Mercy is not given to people who deserve it, because then it wouldn't be mercy.

Nobody deserves mercy. Mercy is given based on repentence and faith. Even in a modern secular court, a person who is obviously repentent receives mercy, whereas a person who obviously couldn't care less receives the full wrath of the law.


There is no unrighteousness with God.
Quantum_Conundrum
2.6 / 5 (5) Oct 28, 2008

oh, so there really is an angel of death that kills babies unless a slaughtered animals' blood is smeared around the door frame. I don't think I could have breathed another second if that weren't true. Aren't we lucky the angel of death is busy killing babies someplace else! Of course, the god of mercy is here, but the god of wrath is over there?


God is merciful eveyrwhere, but he is also chastises men everywhere. "As many as I love I rebuke and chasten."

What? Do you think it is entirely coincidental that our economy in America is in such upheaval?

You atheists and agnostics will surely laugh at me for saying this, but if you want to wreck the American economy, the best thing you can possibly do is continue to be an atheist or agnostic. The next best things are to promote homosexuality and "pro-choice".

YOu want to mock the account of Lot leaving Sodom, but look around the world for a moment.

What do you think the tsunami of 2004 was?
What about Katrina, Rita, Ike demolishing entire regions to the point that they were uninhabitable.

"Natural disasters", to be sure. But "God's hand is in the whirlwind".

====

Belief in God is not a matter of science, it is a matter of morality.

You do not like the idea that man is subject to a higher morality, who is the Creator, so you simply choose to ignore it.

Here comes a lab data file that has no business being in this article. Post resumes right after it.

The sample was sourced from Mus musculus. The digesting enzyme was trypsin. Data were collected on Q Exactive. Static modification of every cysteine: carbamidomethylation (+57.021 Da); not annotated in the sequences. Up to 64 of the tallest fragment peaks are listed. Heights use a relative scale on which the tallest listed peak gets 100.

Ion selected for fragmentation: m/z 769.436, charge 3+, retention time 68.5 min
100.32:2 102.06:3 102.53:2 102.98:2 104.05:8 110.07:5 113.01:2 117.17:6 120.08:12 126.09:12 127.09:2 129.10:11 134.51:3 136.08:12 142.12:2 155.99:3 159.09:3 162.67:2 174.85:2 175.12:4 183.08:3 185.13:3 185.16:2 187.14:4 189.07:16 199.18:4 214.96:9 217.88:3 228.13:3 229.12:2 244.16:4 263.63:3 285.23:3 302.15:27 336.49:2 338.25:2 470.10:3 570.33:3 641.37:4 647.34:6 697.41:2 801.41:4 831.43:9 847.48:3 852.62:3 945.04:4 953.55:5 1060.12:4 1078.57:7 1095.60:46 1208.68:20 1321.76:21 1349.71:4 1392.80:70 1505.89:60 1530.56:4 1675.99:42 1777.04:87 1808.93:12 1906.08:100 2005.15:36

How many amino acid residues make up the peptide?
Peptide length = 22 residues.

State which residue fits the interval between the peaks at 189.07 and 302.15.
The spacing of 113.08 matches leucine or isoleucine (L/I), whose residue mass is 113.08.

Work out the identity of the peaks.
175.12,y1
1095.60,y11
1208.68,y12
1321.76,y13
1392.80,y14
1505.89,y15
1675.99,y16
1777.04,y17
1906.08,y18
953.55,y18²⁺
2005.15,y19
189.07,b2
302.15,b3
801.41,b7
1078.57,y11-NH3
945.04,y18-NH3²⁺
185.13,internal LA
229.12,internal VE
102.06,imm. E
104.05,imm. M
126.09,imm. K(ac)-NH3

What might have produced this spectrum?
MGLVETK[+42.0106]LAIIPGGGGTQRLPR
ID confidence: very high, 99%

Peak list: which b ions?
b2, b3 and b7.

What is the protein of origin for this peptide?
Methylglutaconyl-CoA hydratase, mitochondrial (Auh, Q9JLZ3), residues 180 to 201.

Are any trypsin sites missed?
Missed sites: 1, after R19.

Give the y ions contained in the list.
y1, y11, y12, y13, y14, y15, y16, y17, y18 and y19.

GIR
3 / 5 (4) Oct 29, 2008
Belief in God is not a matter of science, it is a matter of morality.

You do not like the idea that man is subject to a higher morality, who is the Creator, so you simply choose to ignore it.


Belief in God allows people to substitute morality based on true thought and introspection with their own particular interpretation (and often times someone else's) of a none to clear book. Crusades, holy wars, inquisitions, burning at the stake, genocide, biggotry, unjust imprisonment and execution, suppression of free speach/thought, suppression of the advancement of the human race through scientific achievement, ect. This is the historical morality of christianity more so than love thine neighbor.

It is not that I do not like the idea of being subject to a higher morality and therefore choose to ignore it. I don't like having a morality dictated to me by religious "scholars" who can't even agree on what the book of fables they are reading really says.

I have to look up the ten commandments to list them off but you know what? Any person who tries to live a moral life avoids killing, stealing, adultury, and the rest. There is a lot more gray areas in morality than the Bible addresses in such a straightforward manner.

Most good people put real thought into the "right" course of action. When I have a moral decision to make I would much rather trust the real world advice of friends, family, and others who may be affected as opposed to asking a priest what the Bible says.

What do you think the tsunami of 2004 was?